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NOMINATION OF LOUIS S. ROTHSCHILD, OF MISSOURI, TO BE UNDER SECRETARY OF COMMERCE FOR TRANSPORTATION

WEDNESDAY, FEBRUARY 23, 1955

UNITED STATES SENATE,
COMMITTEE ON INTERSTATE AND FOREIGN COMMERCE,

Washington, D. C. The committee met at 10 a. m., in room G-16, United States Capitol, Senator Warren G. Magnuson (chairman) presiding.

Present: Senators Pastore, Monroney, Daniel, Bible, Bricker, Schoeppel, Purtell, and Payne.

The next matter is the nomination of Louis S. Rothschild to be Under Secretary of Commerce for Transportation.

Mr. Rothschild, we will be glad to hear from you. Do you have a biographical sketch?

Úr. Rothschild. I think it has been furnished your committee, Mr. Chairman. The CHAIRMAN. We will put that in the record. Do

Do you have anything further to add to that?

Mr. Rothschild. I do not have a prepared statement, sir. I would be very happy to answer any questions.

The CHAIRMAN. Mr. Rothschild has been, as the committee members know, a former member of the Maritime Board in the Department of Commerce, and he succeeds Robert Murray, who recently resigned. It is Under Secretary of Commerce for Transportation.

I think the committee would like to hear generally, Mr. Rothschild, What is your concept of the nature of this office in the Department of Commerce? You have heard us ask Mr. Rizley some general questions, and I think they would like to hear your views because there has been some confusion, I think, in the minds of some of the boards dealing with transportation, and within the Department itself, and Members of Congress, as to just what the function is of the Under Secretary for Commerce, created by the Reorganization Plan 21, I think 3 years ago. Mr. ROTHSCHILD. It was in 1950. The CHAIRMAN. Five years ago. The general purpose is known, but just what are the duties down there? Do you call the CAB on a transportation matter that you have some opinions on? Do you make some suggestions to them or do you confer with them or the Maritime Board or any of these other boards that deal with transportation?

Mr. ROTHSCHILD. Well, Mr. Chairman, there has been little opportunity for me in the short space of time since my name came up here, to get into details of the office or its functions, and I am perhaps approaching this post with no more equipment than I had when I approached the Maritime post a year and a half or 2 years ago.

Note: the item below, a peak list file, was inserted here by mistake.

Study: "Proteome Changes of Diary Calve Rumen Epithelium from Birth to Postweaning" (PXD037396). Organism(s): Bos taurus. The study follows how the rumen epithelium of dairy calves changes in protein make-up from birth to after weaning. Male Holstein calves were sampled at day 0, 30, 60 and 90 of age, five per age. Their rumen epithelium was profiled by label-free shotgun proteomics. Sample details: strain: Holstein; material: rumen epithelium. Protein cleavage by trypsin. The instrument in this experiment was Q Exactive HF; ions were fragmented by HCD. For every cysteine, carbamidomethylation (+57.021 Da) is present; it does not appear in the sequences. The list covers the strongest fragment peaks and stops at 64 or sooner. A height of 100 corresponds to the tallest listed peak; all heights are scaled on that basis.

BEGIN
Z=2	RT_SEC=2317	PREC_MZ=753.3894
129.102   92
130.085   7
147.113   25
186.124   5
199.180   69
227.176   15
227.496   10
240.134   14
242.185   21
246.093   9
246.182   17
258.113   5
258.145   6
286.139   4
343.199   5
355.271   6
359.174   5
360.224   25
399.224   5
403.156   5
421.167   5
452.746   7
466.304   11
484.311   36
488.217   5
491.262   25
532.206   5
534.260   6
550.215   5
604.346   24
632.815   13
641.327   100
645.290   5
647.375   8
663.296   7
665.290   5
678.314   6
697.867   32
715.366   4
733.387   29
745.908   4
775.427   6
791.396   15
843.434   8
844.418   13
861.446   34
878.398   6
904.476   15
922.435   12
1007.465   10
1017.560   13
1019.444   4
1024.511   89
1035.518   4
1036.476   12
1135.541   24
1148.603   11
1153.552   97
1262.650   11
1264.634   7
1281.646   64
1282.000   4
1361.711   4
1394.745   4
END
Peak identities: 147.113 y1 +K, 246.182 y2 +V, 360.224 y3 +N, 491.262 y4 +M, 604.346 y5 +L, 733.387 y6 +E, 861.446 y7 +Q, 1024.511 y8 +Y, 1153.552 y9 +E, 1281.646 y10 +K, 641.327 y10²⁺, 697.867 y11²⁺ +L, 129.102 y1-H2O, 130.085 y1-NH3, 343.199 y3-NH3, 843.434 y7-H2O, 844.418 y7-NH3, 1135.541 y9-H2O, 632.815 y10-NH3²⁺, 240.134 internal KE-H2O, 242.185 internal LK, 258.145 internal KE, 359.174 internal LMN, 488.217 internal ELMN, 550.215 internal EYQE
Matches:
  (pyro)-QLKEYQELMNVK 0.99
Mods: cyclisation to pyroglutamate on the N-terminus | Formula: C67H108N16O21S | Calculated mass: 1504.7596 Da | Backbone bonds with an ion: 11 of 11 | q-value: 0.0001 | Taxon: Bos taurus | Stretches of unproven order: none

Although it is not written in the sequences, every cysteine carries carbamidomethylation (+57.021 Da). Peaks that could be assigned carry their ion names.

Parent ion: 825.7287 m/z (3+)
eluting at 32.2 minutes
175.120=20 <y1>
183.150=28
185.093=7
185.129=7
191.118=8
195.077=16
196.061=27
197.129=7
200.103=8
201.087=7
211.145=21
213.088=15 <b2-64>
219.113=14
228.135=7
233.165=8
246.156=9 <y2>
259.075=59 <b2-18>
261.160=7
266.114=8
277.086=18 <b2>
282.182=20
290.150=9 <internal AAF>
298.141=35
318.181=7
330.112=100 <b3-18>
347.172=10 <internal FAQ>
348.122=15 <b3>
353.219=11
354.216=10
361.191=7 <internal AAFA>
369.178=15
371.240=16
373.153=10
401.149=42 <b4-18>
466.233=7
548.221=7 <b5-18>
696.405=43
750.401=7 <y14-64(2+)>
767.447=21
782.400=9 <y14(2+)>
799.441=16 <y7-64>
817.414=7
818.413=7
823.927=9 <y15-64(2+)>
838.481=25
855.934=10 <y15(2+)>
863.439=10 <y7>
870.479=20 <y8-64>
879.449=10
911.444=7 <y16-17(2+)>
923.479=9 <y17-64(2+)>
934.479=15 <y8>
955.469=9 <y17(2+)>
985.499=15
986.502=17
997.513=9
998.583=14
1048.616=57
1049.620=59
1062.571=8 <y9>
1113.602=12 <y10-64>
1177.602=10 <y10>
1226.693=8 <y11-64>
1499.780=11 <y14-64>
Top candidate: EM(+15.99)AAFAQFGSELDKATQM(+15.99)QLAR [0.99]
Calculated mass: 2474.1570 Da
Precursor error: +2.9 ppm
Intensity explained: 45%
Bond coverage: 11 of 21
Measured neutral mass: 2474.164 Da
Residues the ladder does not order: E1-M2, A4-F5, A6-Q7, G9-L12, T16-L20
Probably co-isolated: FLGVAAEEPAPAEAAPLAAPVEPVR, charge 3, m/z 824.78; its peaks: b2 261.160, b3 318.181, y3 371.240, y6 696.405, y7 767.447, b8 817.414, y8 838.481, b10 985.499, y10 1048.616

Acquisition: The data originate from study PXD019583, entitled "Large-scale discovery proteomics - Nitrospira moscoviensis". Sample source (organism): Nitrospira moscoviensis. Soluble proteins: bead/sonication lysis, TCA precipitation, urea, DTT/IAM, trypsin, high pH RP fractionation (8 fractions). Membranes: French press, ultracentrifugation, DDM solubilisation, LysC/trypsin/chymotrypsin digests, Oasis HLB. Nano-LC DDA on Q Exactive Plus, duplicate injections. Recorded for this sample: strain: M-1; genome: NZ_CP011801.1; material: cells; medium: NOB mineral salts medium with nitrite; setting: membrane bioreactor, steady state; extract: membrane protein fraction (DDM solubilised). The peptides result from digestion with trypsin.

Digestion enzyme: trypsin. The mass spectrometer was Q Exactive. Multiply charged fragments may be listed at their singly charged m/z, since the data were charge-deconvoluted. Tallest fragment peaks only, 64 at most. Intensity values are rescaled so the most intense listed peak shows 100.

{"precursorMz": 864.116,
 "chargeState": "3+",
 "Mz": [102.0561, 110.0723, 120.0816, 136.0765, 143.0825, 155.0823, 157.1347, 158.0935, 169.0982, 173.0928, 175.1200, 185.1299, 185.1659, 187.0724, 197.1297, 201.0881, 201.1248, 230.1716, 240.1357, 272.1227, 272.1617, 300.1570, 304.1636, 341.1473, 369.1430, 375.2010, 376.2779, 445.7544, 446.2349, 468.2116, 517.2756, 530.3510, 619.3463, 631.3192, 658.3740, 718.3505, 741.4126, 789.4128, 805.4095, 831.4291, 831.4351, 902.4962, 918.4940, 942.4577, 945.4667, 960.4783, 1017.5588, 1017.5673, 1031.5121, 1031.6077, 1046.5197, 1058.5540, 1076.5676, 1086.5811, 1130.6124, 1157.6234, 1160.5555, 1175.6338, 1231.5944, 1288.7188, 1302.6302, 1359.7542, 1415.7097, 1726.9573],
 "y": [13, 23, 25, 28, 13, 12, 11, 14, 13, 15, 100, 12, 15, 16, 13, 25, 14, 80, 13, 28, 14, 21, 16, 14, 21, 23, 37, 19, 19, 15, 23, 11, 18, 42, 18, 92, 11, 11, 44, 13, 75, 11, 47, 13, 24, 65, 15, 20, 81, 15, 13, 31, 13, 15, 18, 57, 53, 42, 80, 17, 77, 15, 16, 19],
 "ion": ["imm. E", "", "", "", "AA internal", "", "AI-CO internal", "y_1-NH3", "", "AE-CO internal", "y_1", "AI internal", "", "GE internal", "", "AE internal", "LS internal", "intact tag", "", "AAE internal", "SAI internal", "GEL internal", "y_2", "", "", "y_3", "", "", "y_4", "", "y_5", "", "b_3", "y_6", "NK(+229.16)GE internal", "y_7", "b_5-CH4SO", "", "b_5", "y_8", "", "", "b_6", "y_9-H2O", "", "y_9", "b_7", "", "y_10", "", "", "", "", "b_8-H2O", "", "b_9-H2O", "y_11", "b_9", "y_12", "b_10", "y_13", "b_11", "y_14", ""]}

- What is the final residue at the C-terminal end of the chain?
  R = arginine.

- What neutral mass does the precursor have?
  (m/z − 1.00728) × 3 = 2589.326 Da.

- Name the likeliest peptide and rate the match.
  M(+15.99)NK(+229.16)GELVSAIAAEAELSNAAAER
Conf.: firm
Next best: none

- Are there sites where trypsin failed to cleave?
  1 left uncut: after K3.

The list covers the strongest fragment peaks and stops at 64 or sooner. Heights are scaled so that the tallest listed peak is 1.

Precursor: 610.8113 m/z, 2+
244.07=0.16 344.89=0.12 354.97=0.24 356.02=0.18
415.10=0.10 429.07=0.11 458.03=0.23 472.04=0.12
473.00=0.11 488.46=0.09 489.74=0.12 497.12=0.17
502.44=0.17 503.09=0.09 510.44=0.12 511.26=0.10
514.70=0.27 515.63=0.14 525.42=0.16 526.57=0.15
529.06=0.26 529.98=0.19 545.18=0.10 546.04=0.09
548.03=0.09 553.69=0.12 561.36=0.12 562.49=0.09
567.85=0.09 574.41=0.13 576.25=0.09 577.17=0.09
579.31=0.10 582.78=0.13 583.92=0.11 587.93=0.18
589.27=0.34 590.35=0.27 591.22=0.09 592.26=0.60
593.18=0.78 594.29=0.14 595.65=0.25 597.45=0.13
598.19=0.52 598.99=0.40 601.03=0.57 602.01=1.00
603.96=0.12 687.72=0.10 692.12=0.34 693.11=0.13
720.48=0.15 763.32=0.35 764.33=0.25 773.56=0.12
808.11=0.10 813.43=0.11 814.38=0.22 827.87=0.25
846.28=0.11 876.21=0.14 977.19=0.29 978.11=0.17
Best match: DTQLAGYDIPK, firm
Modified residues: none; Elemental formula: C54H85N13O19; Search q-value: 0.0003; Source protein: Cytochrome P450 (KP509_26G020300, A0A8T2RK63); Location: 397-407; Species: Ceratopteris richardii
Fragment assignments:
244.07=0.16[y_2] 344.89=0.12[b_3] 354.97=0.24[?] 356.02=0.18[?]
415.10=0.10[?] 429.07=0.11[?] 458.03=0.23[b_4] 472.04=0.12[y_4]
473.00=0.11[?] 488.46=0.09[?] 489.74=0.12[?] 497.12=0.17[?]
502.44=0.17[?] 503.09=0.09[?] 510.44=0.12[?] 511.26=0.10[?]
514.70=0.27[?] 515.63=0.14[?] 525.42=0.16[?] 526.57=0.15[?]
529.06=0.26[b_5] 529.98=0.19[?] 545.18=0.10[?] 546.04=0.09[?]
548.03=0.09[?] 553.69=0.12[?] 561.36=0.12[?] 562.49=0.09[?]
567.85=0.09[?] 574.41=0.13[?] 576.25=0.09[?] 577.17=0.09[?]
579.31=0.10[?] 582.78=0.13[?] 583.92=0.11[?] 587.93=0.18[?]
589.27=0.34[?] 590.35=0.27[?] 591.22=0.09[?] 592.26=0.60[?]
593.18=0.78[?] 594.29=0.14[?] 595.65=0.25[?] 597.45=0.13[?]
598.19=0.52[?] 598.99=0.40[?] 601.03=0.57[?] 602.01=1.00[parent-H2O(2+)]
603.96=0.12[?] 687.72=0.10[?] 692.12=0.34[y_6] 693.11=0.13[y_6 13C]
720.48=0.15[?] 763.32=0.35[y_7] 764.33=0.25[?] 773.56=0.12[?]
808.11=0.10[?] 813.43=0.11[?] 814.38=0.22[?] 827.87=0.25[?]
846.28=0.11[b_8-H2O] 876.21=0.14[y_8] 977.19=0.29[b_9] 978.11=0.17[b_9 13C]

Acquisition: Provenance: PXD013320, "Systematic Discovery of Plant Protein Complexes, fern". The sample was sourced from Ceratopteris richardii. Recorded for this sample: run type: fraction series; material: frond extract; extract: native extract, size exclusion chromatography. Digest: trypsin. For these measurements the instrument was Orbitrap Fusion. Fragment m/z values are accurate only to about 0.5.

It seems to me in broad general terms, however, that the Under Secretary's post is a policy post and that it should be concerned with policy matters and should not be an administrative function in any sense of the word.

The CHAIRMAN. When you were on the Maritime Board, were there occasions when the previous Under Secretary for Transportation would consult with the Maritime Board on transportation matters, or just how did you cooperate? How did you operate together?

Mr. Rothschild. As Chairman of the Federal Maritime Board, I was also the Maritime Administrator and so I was heading two agencies, the Maritime Board and the Maritime Administration. On the side of the Administration there were frequent discussions and conferences regarding the duties of the Administration. I do not now recall that there ever was any direction of any kind as far as the Board, itself, was concerned.

The CHAIRMAN. Was there any occasion when a matter was pending before the Board for decision where the Under Secretary for Transportation would do other than make suggestions, or let me say this—not make suggestions, but let it be known to you what the Administration policy might be on a particular matter prior to a decision?

Mr. ROTHSCHILD. I do not recall a single instance when any decision concerning matters before the Board was ever had.

The CHAIRMAN. But if you—I just use the Maritime Board because you were there--if you had an occasion to want to know what that Administration policy might or might not be, you would not hesitate to call the Under Secretary's office and ask?

Mr. Rothschild. I presume I would not, sir, but we operated as a totally independent agency throughout my chairmanship.

The CHAIRMAN. Now then, just what are you going to do down there? I mean what will be the duties of the office? You say you don't know too much about it. I might read to you, Mr. Rothschild. On April 5, 1950, when this Board was created, I wrote-and I think this should go into the record, because it may clarify in your mind and the committee's mind just what are the duties of the Under Secretary in this particular instance.

Over my signature I wrote the then Secretary of Commerce, Charles Sawyer-this was specifically in regard to the merchant marine, but it brings up the question of the duties of this office, and I said—this is part of the letter (reading]:

In view of the fact that the plan provides-and this the reorganization planfor the post of an Under Secretary of Commerce for Transportation, a summary of respective duties to be assigned to and the spheres of authority to be exercised by yourself, the Under Secretary, and I use the Maritime as an example, the Maritime Administrator, will be appreciated.